Two stories from yesterday highlight very different reactions to the recent Don’t Ask, Don’t Tell repeal, from two prominent Republican lawmakers who both fought to keep the policy in place.
The first one focuses on John McCain, who helped lead the charge against the repeal in the Senate. Now that the repeal passed, McCain has promised to do all he can to help the troops deal with the new challenge successfully:
“I think I have to do everything I can to make sure that the impact on morale, retention, recruitment and battle effectiveness of the military is minimized as much as possible,” the Arizona Republican and Vietnam war hero said on Fox Business.
“It’s the law. I’ve got to do whatever I can to help the men and women who are serving, particularly in combat, cope with this situation.”
McCain has supported “don’t ask, don’t tell” since it was put in place under then-President Clinton, but the 2008 GOP presidential contender said last year he would consider endorsing the repeal if the military leadership decided that was best.
Compare that to the reaction of Rep. Joe Wilson, the incoming chair of the House Armed Services Committee military personnel panel, who said he will work to find ways to reinstate the policy:
The new Republican chairman of the House Armed Services Committee’s military personnel panel says he will hold hearings to look at the Pentagon’s plans allow openly gay people to serve, and he will look for chances to reinstate the ban lifted by Congress in December.
Rep. Joe Wilson, R-S.C., who became the personnel subcommittee chairman on Wednesday when the 112th Congress convened, said it was “irresponsible” for Congress to repeal the ban on openly gay service members without giving the House of Representatives time to hold hearings into what is involved in changing the law and how the change might effect current and future service members.
I understand some people are still nervous about the impact of the DADT changes, but I honestly can’t think of a worse way to respond to the repeal than what Wilson is proposing. Now that Congress has made its decision on the matter, lawmakers need to trust that the institutions of our military will handle the implementation process appropriately and responsibly. Does anyone really believe that members of Congress have a better grasp on how to impose these policy changes than the current military leadership?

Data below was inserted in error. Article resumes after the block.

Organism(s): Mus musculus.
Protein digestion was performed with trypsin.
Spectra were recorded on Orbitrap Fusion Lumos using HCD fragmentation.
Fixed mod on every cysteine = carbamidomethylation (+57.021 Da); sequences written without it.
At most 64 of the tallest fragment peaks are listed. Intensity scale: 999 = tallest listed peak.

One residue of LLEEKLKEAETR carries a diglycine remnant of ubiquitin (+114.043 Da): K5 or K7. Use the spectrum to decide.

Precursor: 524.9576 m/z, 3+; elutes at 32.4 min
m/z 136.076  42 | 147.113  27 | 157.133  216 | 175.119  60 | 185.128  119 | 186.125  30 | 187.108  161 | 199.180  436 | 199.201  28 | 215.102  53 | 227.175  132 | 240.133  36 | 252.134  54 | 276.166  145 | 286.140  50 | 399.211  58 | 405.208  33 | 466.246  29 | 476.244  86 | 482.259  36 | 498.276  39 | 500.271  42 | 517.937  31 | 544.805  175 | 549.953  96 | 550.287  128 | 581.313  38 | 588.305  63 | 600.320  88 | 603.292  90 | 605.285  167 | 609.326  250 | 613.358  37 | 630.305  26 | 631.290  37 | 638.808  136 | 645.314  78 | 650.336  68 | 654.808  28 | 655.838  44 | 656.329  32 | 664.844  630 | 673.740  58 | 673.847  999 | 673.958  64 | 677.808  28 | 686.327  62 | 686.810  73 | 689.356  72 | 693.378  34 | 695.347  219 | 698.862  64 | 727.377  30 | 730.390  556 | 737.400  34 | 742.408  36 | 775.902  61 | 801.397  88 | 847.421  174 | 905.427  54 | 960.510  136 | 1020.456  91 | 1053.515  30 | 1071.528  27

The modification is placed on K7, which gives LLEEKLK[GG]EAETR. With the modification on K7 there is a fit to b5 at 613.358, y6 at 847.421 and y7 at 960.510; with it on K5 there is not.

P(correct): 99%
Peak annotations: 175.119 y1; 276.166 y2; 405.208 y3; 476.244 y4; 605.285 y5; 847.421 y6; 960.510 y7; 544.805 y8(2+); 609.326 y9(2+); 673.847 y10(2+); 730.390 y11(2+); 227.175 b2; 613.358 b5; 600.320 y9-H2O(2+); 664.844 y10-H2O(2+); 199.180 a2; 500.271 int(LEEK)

Not to mention that holding hearings and investigations will only serve to complicate and drag out the process even more:
Armed services committee aides, speaking on condition of anonymity, said hearings will focus on implementation issues, from housing to benefits to changes in criminal laws — which would have the effect of slowing down the change.
The Republican argument for keeping DADT in place was that our military shouldn’t have to deal with a major policy change while embroiled in two wars. Now that the ban has been lifted, McCain is taking the correct approach by offering to help ensure that the transition goes as smoothly as possible. Wilson’s proposals will only impede that effort, creating additional hurtles for our troops.
I know I keep returning to what Bill Kristol wrote in late December, but his advice to conservatives on this issue was dead-on: “Don’t fret, don’t whine.” Now that DADT’s been lifted, there’s no point in harping on it. There are more important battles out there to fight, more damaging policies that need to be repealed (ObamaCare being a perfect example). Congress had its say on the matter; now it’s time for lawmakers to step back and let our military take it from here.